Since adding the MakerSpace and 3D printers, “We have many more young people coming to the library, as well as people who are inventors who didn’t really think of the library as the place to come. We’re getting a new group in. We think we’re moving more toward supporting our entrepreneurs and new job skills. That’s the direction the MakerSpace is taking us in,” he continued.
But 3D printing isn’t just for kids. Derry estimates that about 20% of the 3D printers’ users are adults, including artists, designers, and prototype makers: “We try to use those higher-level users as models of where we want people to try to move towards. Because designing is what this is about.”
Cost and Functionality
Of course, there are some caveats to consider. For one, 3D printers widely range in price, from about $400 to well over $3,000. And, Derry noted, it’s best to have more than just one printer hand.
“You’re going to need a couple, in order to give people chances to use them. [3D printers] are kind of slow, and the better quality you pick, the slower they are. If you want the print quality to be fine, you have to pay for that in time,” he said.
WPL patrons typically can complete their print jobs within their allotted two-hour timeslots, but sometimes they have to rethink their projects, because two hours wouldn’t have been enough time to print.
You’ll also need to take 3D printing materials cost into account. “The material is not that expensive, relatively speaking, for these MakerBot printers. It’s pennies per print usually, but our expensive printer is very different. The plastic costs quite a bit, so we do charge $10 per cubic inch on that big, good quality printer,” Derry said.
Incidentally, the Makerbot seems to be one of the most popular 3D printers among libraries. Not sure where to start? Here’s a closer look at 16 3D printers, including their average prices, printer features, material types accepted, and much more.
When choosing a 3D printer for your library, print quality, printer speed, and the relative size of the objects your patrons will want to print are just a few things you’ll need to think carefully about. Here are some of the more popular 3D printers, but, keep in mind, one size does not fit all.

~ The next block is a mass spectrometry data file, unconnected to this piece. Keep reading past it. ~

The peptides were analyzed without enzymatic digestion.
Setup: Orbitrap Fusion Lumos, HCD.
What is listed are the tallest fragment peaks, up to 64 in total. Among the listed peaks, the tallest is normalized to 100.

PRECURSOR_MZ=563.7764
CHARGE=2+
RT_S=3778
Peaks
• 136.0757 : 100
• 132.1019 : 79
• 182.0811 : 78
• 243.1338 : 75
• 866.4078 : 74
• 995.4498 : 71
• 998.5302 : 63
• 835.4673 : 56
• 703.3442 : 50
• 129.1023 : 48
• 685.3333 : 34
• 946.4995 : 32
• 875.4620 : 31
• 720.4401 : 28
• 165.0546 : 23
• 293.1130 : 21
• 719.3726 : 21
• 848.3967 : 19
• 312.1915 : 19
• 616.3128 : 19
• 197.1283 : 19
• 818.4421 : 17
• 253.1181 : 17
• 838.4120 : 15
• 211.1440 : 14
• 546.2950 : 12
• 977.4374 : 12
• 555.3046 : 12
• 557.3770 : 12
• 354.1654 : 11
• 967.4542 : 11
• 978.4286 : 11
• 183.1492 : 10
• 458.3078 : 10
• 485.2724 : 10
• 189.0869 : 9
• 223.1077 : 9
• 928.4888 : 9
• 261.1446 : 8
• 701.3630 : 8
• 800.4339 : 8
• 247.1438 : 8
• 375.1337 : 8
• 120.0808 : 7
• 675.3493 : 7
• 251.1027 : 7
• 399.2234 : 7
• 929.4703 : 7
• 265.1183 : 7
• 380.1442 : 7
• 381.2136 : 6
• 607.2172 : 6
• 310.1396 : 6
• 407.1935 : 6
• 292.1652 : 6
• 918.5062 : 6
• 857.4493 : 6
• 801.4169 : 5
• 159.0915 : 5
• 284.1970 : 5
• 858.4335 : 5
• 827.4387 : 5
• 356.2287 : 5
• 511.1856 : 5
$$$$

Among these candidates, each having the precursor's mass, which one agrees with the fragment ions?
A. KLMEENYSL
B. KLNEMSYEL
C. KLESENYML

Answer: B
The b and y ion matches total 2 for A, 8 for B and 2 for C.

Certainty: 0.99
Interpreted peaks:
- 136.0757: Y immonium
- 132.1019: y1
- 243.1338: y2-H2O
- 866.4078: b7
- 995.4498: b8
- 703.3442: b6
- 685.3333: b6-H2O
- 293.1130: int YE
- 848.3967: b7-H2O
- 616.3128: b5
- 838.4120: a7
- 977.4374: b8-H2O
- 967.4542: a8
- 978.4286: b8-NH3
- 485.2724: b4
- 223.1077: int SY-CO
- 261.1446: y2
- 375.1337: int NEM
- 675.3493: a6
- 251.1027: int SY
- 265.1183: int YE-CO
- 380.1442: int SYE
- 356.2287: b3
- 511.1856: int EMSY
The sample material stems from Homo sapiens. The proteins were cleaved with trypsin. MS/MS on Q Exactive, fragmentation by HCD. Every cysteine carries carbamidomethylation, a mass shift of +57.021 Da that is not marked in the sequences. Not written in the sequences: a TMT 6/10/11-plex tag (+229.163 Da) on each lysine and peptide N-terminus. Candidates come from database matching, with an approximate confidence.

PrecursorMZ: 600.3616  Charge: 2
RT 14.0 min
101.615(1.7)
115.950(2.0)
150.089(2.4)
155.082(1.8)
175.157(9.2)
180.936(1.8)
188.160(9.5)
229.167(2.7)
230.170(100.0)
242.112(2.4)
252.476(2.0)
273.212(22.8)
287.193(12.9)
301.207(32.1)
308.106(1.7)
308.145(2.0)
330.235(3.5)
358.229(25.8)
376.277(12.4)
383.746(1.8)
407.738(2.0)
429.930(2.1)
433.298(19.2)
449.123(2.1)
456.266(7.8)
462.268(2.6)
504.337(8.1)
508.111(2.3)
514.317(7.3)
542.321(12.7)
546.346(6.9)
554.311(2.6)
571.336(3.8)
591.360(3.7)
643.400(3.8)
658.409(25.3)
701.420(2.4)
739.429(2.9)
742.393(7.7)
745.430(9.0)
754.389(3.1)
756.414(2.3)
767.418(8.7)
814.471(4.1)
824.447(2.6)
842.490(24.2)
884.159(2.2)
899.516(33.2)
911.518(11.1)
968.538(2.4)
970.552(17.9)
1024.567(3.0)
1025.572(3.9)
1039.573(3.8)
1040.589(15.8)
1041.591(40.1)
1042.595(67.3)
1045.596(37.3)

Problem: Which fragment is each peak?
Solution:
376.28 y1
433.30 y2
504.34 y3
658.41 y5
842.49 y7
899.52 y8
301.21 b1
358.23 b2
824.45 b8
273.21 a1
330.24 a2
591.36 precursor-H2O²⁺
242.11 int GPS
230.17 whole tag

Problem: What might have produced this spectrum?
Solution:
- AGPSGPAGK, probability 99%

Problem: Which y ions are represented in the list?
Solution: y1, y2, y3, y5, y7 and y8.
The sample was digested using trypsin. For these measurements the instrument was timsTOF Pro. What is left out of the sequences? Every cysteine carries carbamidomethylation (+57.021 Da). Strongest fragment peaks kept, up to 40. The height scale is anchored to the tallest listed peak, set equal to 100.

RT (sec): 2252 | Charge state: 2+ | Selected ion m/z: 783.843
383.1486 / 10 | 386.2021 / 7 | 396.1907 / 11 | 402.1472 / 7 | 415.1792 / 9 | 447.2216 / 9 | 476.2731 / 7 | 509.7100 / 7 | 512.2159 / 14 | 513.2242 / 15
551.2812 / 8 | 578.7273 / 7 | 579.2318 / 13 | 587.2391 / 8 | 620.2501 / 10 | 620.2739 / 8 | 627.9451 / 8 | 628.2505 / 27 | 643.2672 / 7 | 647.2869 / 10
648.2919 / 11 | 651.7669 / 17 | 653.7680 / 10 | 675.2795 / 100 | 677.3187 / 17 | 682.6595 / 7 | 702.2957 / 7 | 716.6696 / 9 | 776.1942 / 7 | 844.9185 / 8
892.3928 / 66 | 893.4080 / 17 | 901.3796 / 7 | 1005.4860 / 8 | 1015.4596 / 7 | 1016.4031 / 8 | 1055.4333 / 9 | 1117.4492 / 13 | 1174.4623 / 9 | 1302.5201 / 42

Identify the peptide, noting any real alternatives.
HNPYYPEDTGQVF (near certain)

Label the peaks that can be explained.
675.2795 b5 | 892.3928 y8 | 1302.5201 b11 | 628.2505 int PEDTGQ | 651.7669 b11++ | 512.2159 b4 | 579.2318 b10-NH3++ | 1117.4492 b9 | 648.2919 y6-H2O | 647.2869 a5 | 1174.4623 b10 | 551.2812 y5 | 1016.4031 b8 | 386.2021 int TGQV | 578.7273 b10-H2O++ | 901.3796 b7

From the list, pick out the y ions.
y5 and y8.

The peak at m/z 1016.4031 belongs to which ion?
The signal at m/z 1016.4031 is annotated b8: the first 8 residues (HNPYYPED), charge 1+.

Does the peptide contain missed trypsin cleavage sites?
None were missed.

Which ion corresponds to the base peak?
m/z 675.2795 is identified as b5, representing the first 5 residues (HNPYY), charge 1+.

Training and Staffing
Cost is one thing, but the addition of 3D printing technology also requires the willingness of a facilitator to learn about the tool for optimal use: maintenance, troubleshooting, and communicating ways to use the equipment. That can be a big commitment.
But, that person doesn’t necessarily have to be an adult on staff. WPL has a whopping 25 volunteers who actually lead all of the public training sessions. A few of those volunteers are adults, and the remainder range in age between eight and 16.
Ideally, you will need at least one staff member who will be able to “own” your 3D printing initiatives and who can manage any associated volunteers to make the program work. Your teen programming staff is often a good place to start.
Not for You?
If your library simply can’t justify the cost, you don’t have the staff, or there just isn’t enough interest in your area, “3D printing might not be the place to start,” Derry said. Actually, there are lots of MakerSpace activities—like robotics and computer coding—that might be worth exploring instead. (You can visit WPL’s MakerSpace blog for a few ideas.)
Still, there’s no denying the appeal of a truly disruptive technology like 3D printing. “The reason 3D printing has been so successful for us is because it’s going to change the way we live, work, and play,” Derry said. “I think, when you start playing with disruptive technologies, you excite the imagination. [A 3D printer] just happens to be an imagination box that excites and motivates people.”